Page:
The chair of ophthalmology at the University of Michigan examined a recent report investigating the value of vision screening for older adults with no symptoms.
Paul Lee’s editorial, published online today in JAMA, explains the U.S. Preventive Services Task Force report, also published today in JAMA. Lee, M.D., J.D., is the F. Bruce Fralick professor in ophthalmology and director of the W.K. Kellogg Eye Center.
The USPSTF work states that current evidence doesn’t allow for assessment of clear recommendation supporting the use of visual acuity in screening those 65 and older who have no symptoms and are not already under eye care.
Lee’s editorial highlights the strengths of the task force’s methods while acknowledging some difficulties in carrying out the recommendations of the task force and the possible implications of ongoing change in the care delivery system.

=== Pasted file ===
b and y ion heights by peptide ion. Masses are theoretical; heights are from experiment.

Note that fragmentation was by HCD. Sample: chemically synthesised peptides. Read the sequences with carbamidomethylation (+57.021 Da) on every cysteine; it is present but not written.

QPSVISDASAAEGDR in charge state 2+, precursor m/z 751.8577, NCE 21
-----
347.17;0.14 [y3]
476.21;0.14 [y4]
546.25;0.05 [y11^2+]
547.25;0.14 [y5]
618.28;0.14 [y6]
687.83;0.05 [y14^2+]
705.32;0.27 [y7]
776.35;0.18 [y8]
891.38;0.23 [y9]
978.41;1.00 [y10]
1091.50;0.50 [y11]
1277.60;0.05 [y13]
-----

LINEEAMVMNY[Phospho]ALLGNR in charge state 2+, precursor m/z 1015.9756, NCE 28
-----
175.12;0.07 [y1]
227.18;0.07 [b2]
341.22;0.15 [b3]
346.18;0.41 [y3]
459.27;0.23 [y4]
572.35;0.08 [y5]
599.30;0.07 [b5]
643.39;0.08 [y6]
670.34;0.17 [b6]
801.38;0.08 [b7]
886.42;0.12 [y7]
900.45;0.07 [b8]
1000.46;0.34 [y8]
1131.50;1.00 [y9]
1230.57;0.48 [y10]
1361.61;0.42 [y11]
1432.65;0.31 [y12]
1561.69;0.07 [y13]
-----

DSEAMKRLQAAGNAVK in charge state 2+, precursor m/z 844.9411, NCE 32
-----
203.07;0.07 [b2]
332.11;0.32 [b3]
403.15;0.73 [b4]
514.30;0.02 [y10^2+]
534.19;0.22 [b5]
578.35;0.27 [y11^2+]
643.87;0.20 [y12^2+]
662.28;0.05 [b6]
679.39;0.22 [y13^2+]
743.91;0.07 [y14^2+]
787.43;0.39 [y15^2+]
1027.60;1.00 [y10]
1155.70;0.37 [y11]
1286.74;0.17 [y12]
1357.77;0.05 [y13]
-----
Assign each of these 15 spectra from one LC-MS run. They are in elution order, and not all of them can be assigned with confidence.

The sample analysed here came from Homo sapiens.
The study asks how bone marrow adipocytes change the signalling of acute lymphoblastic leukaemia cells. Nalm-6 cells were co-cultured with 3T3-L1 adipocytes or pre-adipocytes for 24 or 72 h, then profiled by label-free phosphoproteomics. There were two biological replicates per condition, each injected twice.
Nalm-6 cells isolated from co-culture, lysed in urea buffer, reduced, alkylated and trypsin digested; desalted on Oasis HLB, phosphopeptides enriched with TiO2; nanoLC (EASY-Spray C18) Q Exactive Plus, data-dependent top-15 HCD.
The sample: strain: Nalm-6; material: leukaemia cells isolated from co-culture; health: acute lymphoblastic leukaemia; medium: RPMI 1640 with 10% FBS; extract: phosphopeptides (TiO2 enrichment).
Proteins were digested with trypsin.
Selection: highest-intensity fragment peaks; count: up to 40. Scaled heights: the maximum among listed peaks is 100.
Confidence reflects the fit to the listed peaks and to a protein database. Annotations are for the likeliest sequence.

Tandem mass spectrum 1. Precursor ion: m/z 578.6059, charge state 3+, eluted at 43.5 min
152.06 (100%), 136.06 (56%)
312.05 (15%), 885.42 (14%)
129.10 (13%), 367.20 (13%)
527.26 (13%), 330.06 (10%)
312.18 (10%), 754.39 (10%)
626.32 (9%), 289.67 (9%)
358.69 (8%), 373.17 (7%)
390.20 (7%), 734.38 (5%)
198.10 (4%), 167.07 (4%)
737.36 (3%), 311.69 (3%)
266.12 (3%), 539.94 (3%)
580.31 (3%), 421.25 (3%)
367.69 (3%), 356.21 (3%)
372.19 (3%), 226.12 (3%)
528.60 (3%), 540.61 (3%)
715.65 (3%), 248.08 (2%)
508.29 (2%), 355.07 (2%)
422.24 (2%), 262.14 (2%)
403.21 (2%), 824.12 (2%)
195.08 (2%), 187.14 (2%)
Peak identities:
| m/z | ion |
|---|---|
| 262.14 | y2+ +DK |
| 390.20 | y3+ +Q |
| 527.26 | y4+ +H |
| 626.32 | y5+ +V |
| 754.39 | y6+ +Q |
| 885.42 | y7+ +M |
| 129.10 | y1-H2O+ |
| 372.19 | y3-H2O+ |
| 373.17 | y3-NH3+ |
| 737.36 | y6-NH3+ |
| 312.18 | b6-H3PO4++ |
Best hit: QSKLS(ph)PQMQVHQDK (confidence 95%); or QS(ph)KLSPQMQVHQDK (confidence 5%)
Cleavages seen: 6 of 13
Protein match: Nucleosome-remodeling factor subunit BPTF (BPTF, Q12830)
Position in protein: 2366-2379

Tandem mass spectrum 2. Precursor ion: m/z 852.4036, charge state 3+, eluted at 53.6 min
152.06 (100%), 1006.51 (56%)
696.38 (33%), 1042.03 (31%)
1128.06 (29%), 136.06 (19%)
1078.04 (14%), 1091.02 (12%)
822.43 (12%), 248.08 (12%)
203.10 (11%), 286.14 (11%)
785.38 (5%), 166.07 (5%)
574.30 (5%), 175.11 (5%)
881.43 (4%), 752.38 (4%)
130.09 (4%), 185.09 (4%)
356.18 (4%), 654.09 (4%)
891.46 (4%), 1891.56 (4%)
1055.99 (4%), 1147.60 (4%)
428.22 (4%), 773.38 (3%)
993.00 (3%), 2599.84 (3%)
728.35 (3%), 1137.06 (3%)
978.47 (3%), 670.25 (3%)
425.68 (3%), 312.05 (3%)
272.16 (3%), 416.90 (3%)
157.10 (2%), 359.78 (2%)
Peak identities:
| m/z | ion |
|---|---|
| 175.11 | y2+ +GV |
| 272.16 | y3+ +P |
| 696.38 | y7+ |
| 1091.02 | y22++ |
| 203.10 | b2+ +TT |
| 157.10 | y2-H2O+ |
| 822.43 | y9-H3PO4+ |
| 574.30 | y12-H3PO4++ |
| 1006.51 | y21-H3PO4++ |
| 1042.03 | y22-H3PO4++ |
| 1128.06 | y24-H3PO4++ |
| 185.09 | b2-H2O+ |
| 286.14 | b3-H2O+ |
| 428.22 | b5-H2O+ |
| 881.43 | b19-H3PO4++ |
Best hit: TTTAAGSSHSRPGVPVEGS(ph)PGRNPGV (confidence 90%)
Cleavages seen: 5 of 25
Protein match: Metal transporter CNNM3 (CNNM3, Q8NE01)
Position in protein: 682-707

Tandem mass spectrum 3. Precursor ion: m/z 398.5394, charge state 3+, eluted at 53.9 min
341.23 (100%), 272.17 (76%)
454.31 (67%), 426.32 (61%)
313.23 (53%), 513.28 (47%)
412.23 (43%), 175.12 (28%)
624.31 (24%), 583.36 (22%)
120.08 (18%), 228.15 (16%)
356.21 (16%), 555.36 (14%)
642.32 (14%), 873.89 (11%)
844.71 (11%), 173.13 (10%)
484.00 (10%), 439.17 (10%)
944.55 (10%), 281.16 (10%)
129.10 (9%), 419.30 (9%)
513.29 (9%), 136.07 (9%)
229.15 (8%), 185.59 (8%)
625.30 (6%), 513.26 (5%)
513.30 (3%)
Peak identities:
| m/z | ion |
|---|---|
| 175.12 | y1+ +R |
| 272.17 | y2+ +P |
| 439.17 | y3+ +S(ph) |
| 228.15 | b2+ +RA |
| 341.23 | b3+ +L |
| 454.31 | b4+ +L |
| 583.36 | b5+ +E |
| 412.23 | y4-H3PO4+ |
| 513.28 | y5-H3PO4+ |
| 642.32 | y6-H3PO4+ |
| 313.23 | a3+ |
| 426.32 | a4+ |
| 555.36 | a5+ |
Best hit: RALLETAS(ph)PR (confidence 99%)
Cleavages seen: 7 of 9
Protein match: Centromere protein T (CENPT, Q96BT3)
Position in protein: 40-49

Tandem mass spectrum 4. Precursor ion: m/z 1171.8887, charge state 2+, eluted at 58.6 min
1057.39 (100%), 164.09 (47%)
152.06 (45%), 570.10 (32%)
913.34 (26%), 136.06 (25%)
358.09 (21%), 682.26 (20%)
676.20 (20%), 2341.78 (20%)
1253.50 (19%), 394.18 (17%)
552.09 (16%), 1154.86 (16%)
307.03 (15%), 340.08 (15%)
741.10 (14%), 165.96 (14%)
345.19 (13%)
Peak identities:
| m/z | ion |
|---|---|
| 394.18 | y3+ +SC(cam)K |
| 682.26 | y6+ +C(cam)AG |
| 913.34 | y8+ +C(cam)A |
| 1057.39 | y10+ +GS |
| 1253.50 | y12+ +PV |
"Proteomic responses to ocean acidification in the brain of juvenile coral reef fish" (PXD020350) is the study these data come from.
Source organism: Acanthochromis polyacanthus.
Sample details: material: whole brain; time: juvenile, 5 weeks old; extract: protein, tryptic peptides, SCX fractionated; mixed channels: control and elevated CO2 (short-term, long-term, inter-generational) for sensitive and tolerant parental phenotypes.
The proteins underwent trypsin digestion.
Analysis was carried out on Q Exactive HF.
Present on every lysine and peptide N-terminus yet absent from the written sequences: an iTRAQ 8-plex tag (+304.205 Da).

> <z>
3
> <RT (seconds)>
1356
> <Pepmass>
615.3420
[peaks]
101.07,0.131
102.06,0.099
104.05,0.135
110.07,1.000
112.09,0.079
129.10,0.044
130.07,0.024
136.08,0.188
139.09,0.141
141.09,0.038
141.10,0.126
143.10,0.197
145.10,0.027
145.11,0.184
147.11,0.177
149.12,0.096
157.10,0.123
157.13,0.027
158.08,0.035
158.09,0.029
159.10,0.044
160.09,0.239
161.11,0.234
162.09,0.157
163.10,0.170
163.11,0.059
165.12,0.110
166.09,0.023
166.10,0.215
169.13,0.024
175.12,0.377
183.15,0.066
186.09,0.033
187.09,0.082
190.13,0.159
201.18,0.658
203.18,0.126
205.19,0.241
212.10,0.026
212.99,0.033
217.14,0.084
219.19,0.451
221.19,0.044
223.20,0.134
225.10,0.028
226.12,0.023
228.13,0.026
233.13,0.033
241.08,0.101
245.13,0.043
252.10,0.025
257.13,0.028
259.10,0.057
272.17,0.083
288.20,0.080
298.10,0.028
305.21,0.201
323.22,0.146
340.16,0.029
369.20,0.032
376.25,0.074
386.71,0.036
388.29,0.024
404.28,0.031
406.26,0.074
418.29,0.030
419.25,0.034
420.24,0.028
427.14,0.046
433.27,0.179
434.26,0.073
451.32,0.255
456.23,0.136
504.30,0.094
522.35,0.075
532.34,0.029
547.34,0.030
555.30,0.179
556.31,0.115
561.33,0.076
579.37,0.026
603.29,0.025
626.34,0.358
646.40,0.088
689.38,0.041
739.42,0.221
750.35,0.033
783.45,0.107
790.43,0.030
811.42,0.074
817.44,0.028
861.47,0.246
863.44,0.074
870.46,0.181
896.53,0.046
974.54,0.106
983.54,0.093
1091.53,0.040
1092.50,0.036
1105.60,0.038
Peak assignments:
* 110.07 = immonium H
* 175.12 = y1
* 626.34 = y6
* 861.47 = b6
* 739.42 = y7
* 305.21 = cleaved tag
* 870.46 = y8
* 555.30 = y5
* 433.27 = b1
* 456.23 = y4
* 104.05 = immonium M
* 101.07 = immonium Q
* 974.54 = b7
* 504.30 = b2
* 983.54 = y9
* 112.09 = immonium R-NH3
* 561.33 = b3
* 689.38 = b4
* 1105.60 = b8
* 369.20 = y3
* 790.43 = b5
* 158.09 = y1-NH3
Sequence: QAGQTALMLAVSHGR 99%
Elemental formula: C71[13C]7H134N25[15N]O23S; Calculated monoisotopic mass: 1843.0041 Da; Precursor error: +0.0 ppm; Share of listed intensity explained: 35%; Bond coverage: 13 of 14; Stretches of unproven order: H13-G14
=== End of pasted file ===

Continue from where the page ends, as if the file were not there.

Strengths mentioned in the editorial include:
- The specific description of the population studied - Individuals aged 65 and older who have not sought care for evaluation of vision problems and who do not have any known symptoms or visual impairments.
- A clear assessment of both the value of treating diseases the screening should detect, like cataracts, while also explicitly reviewing the harms associated with false positives or screening errors.
Difficulties of the USPSTF process, according to Lee, include:
- The high degree of rigor makes it challenging to complete the randomized clinical trials with the specific population.
- The time required to conduct appropriate studies might not be able to keep up with changes in current health delivery approaches.
Read the full editorial on JAMA’s site.
Disclosure: Lee receives support from the Centers for Disease Control and Prevention and the Foundation of the American Academy of Ophthalmology/American Academy of Ophthalmology.
Reference: “Visual Acuity Screening Among Asymptomatic Older Adults,” The Journal of the American Medical Association, March 1, 2016. doi:10.1001/jama.2016.1271.